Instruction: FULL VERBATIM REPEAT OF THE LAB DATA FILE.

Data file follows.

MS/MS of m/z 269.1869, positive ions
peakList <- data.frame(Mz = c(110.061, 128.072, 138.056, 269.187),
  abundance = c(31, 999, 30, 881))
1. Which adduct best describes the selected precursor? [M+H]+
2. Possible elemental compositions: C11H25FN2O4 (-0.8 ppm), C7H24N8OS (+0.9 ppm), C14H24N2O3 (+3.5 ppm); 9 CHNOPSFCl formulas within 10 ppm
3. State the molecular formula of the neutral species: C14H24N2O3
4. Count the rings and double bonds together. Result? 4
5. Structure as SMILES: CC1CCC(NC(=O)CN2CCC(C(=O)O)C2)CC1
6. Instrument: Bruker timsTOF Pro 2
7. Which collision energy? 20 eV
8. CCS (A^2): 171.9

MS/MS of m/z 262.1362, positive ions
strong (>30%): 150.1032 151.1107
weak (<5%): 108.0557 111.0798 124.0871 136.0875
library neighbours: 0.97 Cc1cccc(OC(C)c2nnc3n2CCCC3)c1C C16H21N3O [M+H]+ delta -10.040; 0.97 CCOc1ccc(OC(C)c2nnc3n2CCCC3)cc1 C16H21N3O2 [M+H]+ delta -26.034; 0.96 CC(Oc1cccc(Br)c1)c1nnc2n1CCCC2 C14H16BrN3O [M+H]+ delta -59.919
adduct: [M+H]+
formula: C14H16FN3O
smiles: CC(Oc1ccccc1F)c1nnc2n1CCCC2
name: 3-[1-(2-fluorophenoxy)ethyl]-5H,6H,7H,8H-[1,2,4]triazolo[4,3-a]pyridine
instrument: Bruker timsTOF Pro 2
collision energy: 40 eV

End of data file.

MS/MS of m/z 269.1869, positive ions
peakList <- data.frame(Mz = c(110.061, 128.072, 138.056, 269.187),
  abundance = c(31, 999, 30, 881))
1. Which adduct best describes the selected precursor? [M+H]+
2. Possible elemental compositions: C11H25FN2O4 (-0.8 ppm), C7H24N8OS (+0.9 ppm), C14H24N2O3 (+3.5 ppm); 9 CHNOPSFCl formulas within 10 ppm
3. State the molecular formula of the neutral species: C14H24N2O3
4. Count the rings and double bonds together. Result? 4
5. Structure as SMILES: CC1CCC(NC(=O)CN2CCC(C(=O)O)C2)CC1
6. Instrument: Bruker timsTOF Pro 2
7. Which collision energy? 20 eV
8. CCS (A^2): 171.9

MS/MS of m/z 262.1362, positive ions
strong (>30%): 150.1032 151.1107
weak (<5%): 108.0557 111.0798 124.0871 136.0875
library neighbours: 0.97 Cc1cccc(OC(C)c2nnc3n2CCCC3)c1C C16H21N3O [M+H]+ delta -10.040; 0.97 CCOc1ccc(OC(C)c2nnc3n2CCCC3)cc1 C16H21N3O2 [M+H]+ delta -26.034; 0.96 CC(Oc1cccc(Br)c1)c1nnc2n1CCCC2 C14H16BrN3O [M+H]+ delta -59.919
adduct: [M+H]+
formula: C14H16FN3O
smiles: CC(Oc1ccccc1F)c1nnc2n1CCCC2
name: 3-[1-(2-fluorophenoxy)ethyl]-5H,6H,7H,8H-[1,2,4]triazolo[4,3-a]pyridine
instrument: Bruker timsTOF Pro 2
collision energy: 40 eV